The World Health Organization on Friday formally raised the global death toll from the SARS-like virus MERS to 31, after a new fatality in hard-hit Saudi Arabia.
In a statement, the UN agency said that the victim was an 83-year-old man from the eastern region of Al-Ahsaa, where an outbreak began in a healthcare facility in April.
The man fell ill on May 27 and died on May 31, WHO said.
“Globally, from September 2012 to date, WHO has been informed of a total of 55 laboratory-confirmed cases of infection with MERS-CoV, including 31 deaths,” it said in a statement.
Previously known as novel coronavirus, the disease was last month renamed Middle East Respiratory Syndrome Coronavirus, or MERS-CoV, reflecting the fact that the bulk of the cases are in that region.
There have now been 41 confirmed cases in Saudi Arabia, 26 of them fatal, according to WHO figures.
WHO records cases and deaths according to the country where the individual is thought to have caught the disease, rather than where they died, and its Saudi toll includes a person who subsequently died in Britain.
One person has died in France after catching the disease in the United Arab Emirates, just like a fatality in Germany.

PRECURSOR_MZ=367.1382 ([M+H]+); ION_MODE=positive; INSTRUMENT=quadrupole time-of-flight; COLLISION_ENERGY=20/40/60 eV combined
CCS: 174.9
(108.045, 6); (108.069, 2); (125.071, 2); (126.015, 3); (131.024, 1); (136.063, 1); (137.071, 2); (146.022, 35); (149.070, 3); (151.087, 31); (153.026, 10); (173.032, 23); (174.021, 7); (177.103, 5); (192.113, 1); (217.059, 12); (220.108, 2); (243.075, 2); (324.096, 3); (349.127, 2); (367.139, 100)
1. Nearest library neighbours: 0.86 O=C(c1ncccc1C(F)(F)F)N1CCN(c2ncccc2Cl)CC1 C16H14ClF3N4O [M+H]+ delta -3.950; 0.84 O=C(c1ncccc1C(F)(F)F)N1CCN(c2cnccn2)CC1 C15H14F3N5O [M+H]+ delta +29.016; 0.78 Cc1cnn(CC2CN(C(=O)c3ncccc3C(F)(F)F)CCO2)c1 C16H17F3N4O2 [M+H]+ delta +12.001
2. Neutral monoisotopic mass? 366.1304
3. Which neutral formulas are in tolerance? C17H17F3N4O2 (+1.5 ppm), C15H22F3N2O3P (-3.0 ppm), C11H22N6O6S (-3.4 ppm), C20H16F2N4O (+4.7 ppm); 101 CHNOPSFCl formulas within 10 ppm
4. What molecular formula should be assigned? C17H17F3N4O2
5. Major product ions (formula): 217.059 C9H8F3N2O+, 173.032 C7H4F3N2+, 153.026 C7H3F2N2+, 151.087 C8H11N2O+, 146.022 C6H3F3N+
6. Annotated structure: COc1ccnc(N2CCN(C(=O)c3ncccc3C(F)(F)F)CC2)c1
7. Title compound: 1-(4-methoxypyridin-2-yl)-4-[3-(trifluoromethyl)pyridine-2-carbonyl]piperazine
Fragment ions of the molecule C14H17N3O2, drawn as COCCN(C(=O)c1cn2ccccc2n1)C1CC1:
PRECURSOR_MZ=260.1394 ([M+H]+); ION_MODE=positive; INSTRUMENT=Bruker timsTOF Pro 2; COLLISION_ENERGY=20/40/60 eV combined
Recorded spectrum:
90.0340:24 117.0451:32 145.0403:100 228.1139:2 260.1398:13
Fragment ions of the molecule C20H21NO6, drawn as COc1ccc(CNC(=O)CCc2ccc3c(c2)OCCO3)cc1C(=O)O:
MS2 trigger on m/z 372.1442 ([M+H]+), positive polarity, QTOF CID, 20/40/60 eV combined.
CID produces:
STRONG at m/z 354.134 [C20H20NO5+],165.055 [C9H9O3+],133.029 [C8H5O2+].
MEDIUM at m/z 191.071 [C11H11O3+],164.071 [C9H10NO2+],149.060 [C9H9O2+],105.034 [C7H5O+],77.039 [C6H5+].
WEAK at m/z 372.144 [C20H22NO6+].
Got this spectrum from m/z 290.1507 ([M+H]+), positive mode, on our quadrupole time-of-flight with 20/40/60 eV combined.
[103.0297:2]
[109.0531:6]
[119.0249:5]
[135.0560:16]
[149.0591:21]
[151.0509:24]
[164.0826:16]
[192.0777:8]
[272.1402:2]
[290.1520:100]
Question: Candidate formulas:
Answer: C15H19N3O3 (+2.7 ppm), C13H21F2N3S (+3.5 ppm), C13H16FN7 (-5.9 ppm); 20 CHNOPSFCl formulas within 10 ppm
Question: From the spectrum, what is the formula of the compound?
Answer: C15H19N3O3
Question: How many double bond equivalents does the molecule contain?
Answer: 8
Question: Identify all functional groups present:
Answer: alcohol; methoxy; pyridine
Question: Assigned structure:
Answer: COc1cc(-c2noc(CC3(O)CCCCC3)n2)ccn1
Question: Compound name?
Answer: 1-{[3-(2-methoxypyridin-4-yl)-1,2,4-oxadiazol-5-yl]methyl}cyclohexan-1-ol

There have also been two cases in Jordan, both of them fatal, as well as two in Qatar, with those patients treated in Britain and Germany.
Two patients caught the disease in Britain from an individual who had been to the Middle East, one of whom died.
Tunisia has seen two non-fatal cases and Italy two — one of whom caught the virus in Jordan and gave it to a contact in Italy — while France has recorded one.
The virus is a cousin of Severe Acute Respiratory Syndrome (SARS), which sparked a global scare in 2003 after jumping to humans from animals in Asia and claiming 800 lives.
Like SARS, MERS appears to cause a lung infection, with patients suffering from a temperature, cough and breathing difficulty. But it differs in that it also causes rapid kidney failure.
Health officials have expressed concern about the high proportion of deaths relative to the number of cases, warning that MERS could spark a new global crisis if it manages to spread more easily.